Chipmaker Giant Nexperia Confirms Cyber-Attack Amid Ransomware Group Claims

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Global chipmaker giant Nexperia has revealed it suffered a cyber-attack amid reports that ransomware hackers stole sensitive documents and intellectual property from the company.

The Chinese-owned firm, headquartered in the Netherlands, confirmed in a statement on April 12 that “an unauthorized third party” accessed certain IT servers in March 2024.

“We promptly took action and disconnected the affected systems from the internet to contain the incident and implemented extensive mitigation,” the statement read.

Nexperia said that it is currently working with external specialists to determine the nature and scope of the incident, and has informed relevant authorities in the Netherlands, including law enforcement.

“In the interest of the ongoing investigation, we cannot disclose further details at this point,” the firm added.

Hackers Claim to Hold Sensitive Trade and Customer Data

The attack has been claimed by the Dunghill group, a ransomware gang that began operating from early 2023, according to WatchGuard. It is believed to be responsible for high-profile breaches such as Johnson Controls last year.

Dunghill claimed on its data leak site to have stolen 1TB of data from Nexperia. This includes trade secrets, such as chip designs, personal data of employees, and customer information from well-known brands like SpaceX, Apple and Huawei.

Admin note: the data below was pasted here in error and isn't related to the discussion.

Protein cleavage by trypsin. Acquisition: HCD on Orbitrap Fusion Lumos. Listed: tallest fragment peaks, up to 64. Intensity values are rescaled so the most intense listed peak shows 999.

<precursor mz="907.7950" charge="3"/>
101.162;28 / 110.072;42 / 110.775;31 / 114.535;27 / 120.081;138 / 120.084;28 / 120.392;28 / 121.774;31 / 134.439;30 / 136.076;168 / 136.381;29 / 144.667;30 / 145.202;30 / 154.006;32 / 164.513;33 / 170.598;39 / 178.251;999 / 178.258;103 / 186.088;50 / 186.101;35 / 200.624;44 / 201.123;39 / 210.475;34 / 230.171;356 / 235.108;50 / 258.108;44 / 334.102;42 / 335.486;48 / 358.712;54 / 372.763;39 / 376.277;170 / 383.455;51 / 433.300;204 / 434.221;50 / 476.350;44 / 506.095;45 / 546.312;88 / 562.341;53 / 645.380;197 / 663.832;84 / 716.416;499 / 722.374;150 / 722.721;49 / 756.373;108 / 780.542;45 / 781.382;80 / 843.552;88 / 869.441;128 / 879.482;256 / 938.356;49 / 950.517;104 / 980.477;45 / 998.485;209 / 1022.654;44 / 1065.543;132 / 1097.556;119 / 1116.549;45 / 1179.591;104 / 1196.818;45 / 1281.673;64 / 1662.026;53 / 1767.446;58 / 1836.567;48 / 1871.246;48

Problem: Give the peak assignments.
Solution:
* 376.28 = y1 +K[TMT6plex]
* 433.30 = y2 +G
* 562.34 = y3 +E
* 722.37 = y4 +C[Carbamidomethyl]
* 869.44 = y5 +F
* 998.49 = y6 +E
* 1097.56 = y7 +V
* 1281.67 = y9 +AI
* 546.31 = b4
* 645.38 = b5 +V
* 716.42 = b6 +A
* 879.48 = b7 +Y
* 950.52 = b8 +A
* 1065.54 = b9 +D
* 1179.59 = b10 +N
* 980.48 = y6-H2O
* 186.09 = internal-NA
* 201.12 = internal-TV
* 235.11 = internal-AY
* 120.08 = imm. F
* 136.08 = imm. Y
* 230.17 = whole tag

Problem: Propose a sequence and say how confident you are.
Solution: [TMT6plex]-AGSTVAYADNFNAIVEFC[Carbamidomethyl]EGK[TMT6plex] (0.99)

The group also provided a small sample of the alleged data breach in a proof pack in its dark web post. Dutch broadcaster RTL has verified these documents and stated that they include internal emails and the passport of a former senior vice president of the company.

Dunghill is threatening to publish the rest of the data if its ransom demand is not met.

Chip Manufacturing a Growing Security Concern

Nexperia develops and produces semiconductors for electronic devices used across a range of sectors, including automative, industrial and mobile and consumer applications.

It has over 15,000 employees across Europe, Asia and the US, and had a global annual revenue of $2.36bn in 2022.

The cybersecurity of semiconductors has become a significant national security issue due to their fundamental role in critical technologies, including military systems.

In May 2023, the UK Government published a paper warning that hostile states are attempting to steal information on the design of semiconductor technologies and exploit vulnerabilities in chips to launch damaging cyber-attacks on critical industries.

The US has banned American firms from investing in Chinese companies with alleged links to defense or surveillance technology sectors, including chip manufacturers.

In May 2023, China banned products sold by US chipmaker giant Micron due to cybersecurity concerns.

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